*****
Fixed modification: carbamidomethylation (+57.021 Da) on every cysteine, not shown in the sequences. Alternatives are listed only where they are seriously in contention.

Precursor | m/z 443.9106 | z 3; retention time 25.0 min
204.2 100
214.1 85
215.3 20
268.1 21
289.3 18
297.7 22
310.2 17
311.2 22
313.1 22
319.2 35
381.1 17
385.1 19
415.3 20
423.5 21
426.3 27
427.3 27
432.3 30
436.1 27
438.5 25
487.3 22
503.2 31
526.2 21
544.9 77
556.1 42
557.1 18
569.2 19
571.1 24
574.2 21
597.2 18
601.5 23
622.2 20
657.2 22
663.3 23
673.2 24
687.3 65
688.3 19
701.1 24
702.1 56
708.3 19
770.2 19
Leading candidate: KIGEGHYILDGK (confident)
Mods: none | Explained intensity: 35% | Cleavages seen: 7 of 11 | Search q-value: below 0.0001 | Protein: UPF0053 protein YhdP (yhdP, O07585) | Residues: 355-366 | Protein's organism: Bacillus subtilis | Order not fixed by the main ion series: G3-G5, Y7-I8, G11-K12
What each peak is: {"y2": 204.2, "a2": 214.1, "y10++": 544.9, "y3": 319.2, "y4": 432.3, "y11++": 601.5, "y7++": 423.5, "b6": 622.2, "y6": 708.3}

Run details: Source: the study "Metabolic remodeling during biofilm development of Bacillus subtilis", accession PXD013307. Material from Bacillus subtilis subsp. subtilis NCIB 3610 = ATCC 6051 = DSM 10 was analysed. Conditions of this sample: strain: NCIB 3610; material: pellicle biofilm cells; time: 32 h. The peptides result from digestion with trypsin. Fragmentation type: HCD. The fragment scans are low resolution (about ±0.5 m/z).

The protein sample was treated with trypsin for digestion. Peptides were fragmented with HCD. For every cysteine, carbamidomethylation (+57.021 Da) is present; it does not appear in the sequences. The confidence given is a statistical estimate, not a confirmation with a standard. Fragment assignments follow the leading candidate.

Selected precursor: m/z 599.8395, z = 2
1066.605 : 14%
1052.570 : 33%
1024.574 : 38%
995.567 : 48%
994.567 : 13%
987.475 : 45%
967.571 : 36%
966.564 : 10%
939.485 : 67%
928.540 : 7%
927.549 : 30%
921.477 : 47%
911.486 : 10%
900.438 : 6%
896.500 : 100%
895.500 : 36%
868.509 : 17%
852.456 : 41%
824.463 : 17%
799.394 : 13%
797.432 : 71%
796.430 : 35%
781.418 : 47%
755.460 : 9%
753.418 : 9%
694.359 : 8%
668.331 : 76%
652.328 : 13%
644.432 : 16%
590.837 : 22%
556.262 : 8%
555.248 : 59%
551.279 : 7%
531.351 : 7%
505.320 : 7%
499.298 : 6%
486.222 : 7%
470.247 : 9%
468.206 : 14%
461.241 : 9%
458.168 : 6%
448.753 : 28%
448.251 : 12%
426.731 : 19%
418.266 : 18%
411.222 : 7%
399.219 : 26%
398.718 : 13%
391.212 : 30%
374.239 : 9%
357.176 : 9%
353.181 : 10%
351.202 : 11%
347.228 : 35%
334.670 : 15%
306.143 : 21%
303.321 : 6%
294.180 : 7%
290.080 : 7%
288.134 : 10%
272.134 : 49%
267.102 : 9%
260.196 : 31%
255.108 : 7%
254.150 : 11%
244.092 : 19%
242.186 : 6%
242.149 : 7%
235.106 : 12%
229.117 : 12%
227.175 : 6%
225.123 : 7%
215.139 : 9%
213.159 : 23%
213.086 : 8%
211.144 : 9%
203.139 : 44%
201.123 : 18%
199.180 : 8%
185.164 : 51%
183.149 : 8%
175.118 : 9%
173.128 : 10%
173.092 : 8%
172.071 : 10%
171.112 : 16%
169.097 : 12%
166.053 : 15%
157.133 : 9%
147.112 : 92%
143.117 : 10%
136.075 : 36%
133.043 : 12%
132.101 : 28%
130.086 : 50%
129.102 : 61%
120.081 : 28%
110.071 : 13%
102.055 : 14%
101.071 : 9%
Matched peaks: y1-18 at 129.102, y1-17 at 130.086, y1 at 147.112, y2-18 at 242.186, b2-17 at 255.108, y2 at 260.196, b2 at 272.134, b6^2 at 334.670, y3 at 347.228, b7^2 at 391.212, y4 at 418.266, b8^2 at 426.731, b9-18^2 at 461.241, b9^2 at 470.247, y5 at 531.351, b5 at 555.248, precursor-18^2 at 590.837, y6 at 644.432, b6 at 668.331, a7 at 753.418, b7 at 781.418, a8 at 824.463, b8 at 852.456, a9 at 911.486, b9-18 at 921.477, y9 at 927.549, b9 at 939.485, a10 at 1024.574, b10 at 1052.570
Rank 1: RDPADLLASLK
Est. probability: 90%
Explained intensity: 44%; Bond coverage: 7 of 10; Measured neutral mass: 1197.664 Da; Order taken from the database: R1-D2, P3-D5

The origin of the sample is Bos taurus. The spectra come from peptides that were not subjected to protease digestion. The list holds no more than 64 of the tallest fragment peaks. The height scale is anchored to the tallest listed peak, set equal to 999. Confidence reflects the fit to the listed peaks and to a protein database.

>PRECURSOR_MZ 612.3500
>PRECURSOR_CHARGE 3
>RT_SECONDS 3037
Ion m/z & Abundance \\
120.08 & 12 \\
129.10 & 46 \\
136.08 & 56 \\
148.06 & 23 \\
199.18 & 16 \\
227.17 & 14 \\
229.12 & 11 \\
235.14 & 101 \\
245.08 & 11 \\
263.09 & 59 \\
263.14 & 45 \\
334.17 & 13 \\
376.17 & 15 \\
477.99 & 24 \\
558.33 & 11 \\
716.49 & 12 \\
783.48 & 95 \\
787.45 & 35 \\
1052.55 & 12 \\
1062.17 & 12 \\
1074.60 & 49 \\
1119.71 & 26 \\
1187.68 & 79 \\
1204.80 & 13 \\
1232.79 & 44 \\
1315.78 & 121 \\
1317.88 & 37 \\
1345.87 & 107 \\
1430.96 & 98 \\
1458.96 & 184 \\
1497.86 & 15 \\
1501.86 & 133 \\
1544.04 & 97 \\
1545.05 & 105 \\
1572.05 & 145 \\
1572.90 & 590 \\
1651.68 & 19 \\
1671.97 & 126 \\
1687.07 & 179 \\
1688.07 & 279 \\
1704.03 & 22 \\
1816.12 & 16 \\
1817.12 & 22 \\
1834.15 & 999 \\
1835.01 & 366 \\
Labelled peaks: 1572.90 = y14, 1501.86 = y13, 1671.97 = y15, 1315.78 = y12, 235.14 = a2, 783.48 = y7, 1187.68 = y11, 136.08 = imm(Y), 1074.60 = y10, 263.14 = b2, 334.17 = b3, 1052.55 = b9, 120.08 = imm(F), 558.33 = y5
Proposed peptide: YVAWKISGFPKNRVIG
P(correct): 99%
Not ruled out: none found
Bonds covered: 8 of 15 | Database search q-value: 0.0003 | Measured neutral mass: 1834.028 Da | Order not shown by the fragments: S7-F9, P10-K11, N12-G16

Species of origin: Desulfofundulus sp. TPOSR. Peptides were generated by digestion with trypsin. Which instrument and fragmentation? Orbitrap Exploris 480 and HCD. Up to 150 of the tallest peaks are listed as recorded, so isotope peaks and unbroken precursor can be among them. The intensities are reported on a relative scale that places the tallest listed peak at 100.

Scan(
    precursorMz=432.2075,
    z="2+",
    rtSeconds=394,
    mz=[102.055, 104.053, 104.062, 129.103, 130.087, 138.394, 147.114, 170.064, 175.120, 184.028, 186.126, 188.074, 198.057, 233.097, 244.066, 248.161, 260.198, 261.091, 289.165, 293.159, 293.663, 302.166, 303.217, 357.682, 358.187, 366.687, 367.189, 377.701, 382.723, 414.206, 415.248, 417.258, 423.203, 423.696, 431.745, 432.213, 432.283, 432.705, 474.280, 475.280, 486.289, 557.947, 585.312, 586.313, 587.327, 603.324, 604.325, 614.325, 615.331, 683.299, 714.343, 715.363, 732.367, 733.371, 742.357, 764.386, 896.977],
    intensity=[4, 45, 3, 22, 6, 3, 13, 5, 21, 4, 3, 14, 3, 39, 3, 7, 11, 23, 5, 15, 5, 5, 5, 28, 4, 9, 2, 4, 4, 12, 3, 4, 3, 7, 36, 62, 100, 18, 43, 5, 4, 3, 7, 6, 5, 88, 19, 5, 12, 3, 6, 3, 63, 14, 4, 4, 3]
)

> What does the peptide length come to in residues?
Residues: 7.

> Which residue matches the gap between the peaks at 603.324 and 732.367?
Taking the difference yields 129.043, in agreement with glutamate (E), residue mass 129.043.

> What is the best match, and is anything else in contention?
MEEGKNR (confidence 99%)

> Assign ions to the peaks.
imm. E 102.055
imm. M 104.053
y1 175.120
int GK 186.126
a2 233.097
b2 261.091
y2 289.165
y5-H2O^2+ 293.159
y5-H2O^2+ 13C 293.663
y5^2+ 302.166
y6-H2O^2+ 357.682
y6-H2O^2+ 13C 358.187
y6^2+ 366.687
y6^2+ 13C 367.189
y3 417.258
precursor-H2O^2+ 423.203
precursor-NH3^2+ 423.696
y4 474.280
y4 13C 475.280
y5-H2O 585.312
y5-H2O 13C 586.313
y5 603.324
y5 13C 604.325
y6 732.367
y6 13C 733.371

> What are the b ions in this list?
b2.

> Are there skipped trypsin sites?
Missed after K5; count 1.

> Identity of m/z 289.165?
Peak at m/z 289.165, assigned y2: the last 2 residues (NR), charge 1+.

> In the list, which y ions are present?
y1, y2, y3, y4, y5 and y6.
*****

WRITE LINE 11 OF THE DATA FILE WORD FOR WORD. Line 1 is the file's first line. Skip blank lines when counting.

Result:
313.1 22